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New Book Railways, Slate Quarries and Tramways of Blaenau Ffestiniog


Active member
Authors Dave Southern & Paul Lawton, Hardback, A4, 192pp, glossy paper £35.00

Although this is a railway book section 2 of the about the Slate Quarries of Blaenau Ffestiniog with a series of very interesting colour photographs of remains of buildings and equipment, an interesting one of a wagon for transporting Art works into Manod Underground for preservation of the works during WW2. There are pictures of men and equipment in the quarries in Black and White and supported by modern colour photos of the quarries and tramways many of which have deteriorated since they were taken. The railways were an essential part of moving slate around which originally had used horse and cart to deliver slate to small boats at the quays at Lllanwrst and Tyddyn Isa near Maentwrog which then transferred them onto larger boats in the mouth of the Glaslyn Estuary. Once the Welsh Coast Railway was built the larger quays were no longer accessible. The railways played an important part in transport of the slate materials and there are many interesting photos of the railways working in and around the quarries these are supported by useful plans of the network and the harbour at Portmadoc. All in all an excellent book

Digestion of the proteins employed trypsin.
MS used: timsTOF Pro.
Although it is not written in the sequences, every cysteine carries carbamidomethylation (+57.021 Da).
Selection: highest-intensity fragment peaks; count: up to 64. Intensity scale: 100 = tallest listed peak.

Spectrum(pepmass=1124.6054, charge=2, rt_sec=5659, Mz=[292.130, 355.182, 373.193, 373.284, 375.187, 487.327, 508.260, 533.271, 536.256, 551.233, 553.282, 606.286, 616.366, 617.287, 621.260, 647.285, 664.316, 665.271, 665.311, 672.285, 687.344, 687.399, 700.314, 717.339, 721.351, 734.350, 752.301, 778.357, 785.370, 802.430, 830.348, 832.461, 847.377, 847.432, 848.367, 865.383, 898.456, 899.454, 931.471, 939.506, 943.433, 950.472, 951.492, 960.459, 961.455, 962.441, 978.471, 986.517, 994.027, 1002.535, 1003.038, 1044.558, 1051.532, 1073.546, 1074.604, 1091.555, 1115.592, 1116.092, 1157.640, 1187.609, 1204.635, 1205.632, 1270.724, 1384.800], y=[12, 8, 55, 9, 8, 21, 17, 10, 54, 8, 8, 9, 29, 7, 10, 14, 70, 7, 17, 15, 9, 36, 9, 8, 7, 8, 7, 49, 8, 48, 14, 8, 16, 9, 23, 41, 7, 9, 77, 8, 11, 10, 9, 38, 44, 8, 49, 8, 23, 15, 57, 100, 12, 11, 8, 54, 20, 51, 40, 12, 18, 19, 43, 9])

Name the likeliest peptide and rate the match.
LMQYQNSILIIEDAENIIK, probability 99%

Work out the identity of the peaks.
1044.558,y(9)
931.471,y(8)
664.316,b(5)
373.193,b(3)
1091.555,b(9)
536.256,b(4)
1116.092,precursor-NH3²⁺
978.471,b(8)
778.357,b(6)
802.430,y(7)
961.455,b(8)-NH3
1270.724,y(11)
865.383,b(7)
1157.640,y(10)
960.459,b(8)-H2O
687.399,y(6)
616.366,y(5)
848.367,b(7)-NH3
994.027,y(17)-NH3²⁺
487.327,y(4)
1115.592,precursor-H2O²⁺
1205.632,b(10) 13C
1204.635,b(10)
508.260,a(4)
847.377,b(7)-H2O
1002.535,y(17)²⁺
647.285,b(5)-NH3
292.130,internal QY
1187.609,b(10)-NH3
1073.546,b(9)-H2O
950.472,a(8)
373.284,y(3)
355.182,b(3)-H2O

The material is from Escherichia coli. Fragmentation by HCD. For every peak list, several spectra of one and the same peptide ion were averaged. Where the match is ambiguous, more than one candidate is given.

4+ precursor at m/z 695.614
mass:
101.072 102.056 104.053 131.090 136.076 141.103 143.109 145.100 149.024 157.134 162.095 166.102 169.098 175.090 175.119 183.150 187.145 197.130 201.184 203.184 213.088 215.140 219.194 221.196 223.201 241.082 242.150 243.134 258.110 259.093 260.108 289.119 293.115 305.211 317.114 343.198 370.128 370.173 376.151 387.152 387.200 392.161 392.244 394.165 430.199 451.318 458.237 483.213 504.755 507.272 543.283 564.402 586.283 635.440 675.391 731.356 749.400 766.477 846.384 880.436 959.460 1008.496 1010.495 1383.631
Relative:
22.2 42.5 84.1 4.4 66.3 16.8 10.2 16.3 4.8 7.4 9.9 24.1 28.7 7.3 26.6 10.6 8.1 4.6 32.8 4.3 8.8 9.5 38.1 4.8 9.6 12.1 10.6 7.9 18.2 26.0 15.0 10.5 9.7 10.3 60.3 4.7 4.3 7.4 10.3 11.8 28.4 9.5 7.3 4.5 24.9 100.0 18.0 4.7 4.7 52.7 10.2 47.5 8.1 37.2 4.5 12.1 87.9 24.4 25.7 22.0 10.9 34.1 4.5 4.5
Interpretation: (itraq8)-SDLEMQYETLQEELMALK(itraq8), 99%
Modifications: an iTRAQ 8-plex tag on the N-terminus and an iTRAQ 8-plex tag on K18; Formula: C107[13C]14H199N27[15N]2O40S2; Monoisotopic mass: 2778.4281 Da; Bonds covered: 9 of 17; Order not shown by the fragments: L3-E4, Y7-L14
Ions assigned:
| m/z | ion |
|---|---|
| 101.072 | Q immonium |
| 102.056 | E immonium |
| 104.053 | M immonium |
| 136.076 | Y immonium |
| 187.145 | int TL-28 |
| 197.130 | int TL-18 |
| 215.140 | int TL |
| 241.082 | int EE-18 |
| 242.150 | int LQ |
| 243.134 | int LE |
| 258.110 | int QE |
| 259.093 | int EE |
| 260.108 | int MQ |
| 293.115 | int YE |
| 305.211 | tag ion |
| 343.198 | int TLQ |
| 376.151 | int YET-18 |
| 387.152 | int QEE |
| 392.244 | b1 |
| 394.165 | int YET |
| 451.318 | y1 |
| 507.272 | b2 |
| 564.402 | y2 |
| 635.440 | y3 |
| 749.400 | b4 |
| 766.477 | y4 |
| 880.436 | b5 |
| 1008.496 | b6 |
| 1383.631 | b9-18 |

Publishers note "this book surveys the network of railways and tramways that were built to extract the slate and then to transport it onwards to its markets, where it 'roofed the world' Slate created Blaenau Ffestiniog, turning it into one of the most important towns in North Wales and though the industry has largely gone, its legacy lives on, not only in the slate tips that dominate the skyline but also in the surviving railways that add to the town's prosperity today. The book goes beyond the geographical confines of Blaenau Ffestiniog, allowing the authors to devote separate sections to each of the major quarries that had a significant tramway system. The tramways, and what remained of them in later years, together with the three major railways that slate attracted to the town are fully illustrated, with pictures that for the most part are previously unpublished."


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